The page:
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Left: Georgia Gov. Brian Kemp (R). Right: Actor and producer Will Smith. Photos: Elijah Nouvelage/Bloomberg and Paras Griffin via Getty Images

Actor Will Smith and director Antoine Fuqua said Monday they are moving their upcoming film production, "Emancipation," out of Georgia in response to the state's new voting restrictions.

Why it matters: The passage of the law has spurred outrage across the U.S., with activists calling it a move to disenfranchise Black voters. Backed by Apple Studios, the slavery-era film is the first major production to leave the state due to the voting law, the New York Times reports.

What they're saying: "At this moment in time, the nation is coming to terms with its history and is attempting to eliminate vestiges of institutional racism to achieve true racial justice," Smith and Fuqua said in a joint statement.

  • "We cannot in good conscience provide economic support to a government that enacts regressive voting laws that are designed to restrict voter access."
  • "The new Georgia voting laws are reminiscent of voting impediments that were passed at the end of Reconstruction to prevent many Americans from voting," they added. "Regrettably, we feel compelled to move our film production work from Georgia to another state."

The big picture: Georgia has been central to major studios like Marvel and Netflix in the last few years, offering generous tax incentives to Hollywood productions.

  • It's unclear if the move will prompt other film productions to leave the state.
  • A coalition of major corporate players, many of them based in Georgia, have expressed concerns about the new law.

Go deeper: CEOs plot next moves against restrictive voting laws after Zoom summit

Go deeper

100+ corporate executives consider freezing donations over laws curbing voting access

Illustration: Annelise Capossela/Axios

More than 100 corporate executives and leaders gathered on a Zoom call Saturday to discuss ways to combat controversial voting bills being considered in states across the country that would restrict voting access, per the Washington Post.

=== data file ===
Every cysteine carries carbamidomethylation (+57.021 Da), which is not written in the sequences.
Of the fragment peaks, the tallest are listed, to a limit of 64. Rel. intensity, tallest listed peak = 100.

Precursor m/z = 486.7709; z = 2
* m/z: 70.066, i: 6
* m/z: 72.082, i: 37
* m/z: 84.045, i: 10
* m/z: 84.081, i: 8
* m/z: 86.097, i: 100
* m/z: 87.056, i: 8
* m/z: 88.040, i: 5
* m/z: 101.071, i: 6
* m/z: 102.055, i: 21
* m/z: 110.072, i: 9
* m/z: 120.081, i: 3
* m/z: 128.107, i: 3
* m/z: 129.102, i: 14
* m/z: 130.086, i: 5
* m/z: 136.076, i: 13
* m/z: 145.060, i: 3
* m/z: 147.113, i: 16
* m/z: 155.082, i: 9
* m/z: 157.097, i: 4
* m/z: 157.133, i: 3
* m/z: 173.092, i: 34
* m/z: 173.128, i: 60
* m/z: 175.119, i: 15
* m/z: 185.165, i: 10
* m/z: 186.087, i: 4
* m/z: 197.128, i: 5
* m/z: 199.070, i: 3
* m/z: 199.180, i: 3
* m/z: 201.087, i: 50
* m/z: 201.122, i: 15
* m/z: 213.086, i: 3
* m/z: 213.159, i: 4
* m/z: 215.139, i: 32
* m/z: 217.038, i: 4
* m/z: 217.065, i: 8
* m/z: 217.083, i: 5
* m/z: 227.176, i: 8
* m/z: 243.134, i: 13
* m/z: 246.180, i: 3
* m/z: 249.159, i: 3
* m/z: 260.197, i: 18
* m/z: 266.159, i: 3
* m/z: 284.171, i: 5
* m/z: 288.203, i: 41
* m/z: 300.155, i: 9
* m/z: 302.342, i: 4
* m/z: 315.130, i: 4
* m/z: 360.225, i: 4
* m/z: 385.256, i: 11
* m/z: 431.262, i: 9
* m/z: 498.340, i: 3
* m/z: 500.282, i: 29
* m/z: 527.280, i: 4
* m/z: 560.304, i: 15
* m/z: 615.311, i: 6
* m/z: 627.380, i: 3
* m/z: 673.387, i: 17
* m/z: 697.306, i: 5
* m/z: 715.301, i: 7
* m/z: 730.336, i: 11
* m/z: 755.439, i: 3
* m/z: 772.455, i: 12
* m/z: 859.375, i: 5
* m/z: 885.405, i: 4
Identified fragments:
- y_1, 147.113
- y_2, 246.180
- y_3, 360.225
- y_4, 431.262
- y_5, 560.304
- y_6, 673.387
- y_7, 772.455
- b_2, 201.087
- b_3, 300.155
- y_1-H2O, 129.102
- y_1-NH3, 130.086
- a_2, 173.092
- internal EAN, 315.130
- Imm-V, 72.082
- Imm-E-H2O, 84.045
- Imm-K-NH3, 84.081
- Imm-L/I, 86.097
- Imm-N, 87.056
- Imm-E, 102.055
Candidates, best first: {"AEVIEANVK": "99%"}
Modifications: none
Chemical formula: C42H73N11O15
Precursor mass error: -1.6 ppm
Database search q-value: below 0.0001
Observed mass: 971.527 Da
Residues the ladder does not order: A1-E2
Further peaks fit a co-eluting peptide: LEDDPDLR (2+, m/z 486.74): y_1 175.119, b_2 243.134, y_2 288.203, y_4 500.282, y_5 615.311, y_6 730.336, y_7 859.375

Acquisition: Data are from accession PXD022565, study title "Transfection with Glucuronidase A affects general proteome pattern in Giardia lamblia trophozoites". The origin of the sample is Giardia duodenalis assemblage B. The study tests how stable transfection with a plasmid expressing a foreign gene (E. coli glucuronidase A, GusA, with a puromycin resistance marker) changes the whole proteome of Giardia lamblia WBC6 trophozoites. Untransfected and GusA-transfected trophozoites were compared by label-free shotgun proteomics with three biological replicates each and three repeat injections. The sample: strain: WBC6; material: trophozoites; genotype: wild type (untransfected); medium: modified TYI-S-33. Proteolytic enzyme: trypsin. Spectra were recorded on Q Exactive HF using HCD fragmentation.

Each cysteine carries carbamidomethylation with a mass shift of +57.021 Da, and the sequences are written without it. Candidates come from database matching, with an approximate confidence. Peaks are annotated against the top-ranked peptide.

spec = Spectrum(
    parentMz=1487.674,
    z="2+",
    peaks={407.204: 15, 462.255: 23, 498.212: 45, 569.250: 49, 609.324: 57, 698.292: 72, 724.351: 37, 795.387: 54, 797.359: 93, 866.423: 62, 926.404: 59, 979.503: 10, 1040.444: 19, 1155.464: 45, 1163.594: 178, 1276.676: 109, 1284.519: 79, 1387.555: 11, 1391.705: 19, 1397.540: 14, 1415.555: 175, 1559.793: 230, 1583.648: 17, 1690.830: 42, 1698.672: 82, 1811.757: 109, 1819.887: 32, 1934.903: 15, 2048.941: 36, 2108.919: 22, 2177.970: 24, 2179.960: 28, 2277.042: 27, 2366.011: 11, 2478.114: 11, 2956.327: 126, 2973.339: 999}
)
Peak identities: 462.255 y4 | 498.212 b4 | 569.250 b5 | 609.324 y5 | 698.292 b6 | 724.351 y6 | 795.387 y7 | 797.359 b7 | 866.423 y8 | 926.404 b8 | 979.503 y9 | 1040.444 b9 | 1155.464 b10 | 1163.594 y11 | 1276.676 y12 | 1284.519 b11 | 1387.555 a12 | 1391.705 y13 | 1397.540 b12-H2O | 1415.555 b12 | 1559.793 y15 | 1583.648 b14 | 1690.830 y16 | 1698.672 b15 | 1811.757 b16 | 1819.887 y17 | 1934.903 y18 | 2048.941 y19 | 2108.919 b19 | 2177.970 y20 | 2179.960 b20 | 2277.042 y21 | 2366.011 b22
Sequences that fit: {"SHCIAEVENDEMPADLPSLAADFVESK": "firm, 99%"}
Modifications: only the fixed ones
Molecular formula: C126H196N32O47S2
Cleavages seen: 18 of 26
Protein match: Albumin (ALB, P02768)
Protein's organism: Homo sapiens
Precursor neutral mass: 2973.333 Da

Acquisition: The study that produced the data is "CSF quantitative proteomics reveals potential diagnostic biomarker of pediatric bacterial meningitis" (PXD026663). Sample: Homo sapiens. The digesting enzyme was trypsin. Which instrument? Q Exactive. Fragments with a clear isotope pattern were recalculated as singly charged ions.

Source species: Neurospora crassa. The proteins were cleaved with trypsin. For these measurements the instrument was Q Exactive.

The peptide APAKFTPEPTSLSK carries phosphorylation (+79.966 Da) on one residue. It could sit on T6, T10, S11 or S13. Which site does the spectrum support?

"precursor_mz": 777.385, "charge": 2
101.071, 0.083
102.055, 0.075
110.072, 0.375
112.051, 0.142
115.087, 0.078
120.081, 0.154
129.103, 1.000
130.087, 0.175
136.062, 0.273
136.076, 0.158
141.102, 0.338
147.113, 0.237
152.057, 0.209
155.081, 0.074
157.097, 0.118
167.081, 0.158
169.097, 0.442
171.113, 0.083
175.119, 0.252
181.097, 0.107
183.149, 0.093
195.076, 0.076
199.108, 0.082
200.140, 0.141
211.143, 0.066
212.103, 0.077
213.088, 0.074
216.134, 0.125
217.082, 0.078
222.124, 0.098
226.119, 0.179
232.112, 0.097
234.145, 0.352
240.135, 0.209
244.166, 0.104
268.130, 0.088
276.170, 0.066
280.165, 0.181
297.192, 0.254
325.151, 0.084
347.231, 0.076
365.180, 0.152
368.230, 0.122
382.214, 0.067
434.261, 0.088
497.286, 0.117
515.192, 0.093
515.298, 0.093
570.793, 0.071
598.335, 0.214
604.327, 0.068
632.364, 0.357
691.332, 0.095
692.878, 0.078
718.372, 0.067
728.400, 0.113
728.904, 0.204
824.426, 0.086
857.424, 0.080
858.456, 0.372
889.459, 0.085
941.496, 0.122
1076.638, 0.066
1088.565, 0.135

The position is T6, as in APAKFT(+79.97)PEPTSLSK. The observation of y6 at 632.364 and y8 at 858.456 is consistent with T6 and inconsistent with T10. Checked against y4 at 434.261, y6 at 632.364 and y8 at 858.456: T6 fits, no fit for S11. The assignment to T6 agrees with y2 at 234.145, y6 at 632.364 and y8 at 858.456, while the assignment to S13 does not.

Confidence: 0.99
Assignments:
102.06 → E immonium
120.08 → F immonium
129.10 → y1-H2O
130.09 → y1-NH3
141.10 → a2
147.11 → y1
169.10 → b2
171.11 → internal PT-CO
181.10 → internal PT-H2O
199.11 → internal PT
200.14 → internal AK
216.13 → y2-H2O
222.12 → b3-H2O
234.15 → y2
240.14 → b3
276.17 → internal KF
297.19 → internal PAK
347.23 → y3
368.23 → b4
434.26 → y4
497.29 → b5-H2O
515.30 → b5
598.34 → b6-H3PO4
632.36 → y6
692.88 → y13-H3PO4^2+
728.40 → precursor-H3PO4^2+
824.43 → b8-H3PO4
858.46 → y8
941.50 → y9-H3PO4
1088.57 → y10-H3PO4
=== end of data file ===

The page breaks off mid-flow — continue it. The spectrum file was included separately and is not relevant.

Why it matters: American corporations flexed their advocacy muscles earlier this month when more than 100 companies signaled their opposition to Georgia's new voting law, inciting the wrath of GOP leaders, including former President Donald Trump and Senate Minority Leader Mitch McConnell.

Mike Allen, author of AM
Apr 12, 2021 - Economy & Business

CEOs plot next moves against restrictive voting laws after Zoom summit

Illustration: Annelise Capossela/Axios

Top CEOs plan to get dramatically tougher on state legislators over proposed new restrictions on voting.

Driving the news: After a weekend Zoom summit, the CEOs are threatening to withhold campaign contributions — and to punish states by yanking investments in factories, stadiums and other lucrative projects.

Updated 23 mins ago - Politics & Policy

Prosecutor to seek hate crime charges, death penalty in Atlanta shootings

In Hopkinton, Mass., the Rally & Run To Stop Asian Hate is held to show solidarity in the wake of deadly Atlanta shootings and to mourn the loss of eight lives including six Asian women. Photo: Jonathan Wiggs/The Boston Globe via Getty Images

Prosecutors unveiled murder charges against the white man accused of shooting and killing eight people, six of whom were Asian women, at Atlanta-area spas, AP reports.

Driving the news: A prosecutor filed notice that she plans to seek hate crime charges and the death penalty in the case. Two separate grand juries have now indicted the suspect on murder charges.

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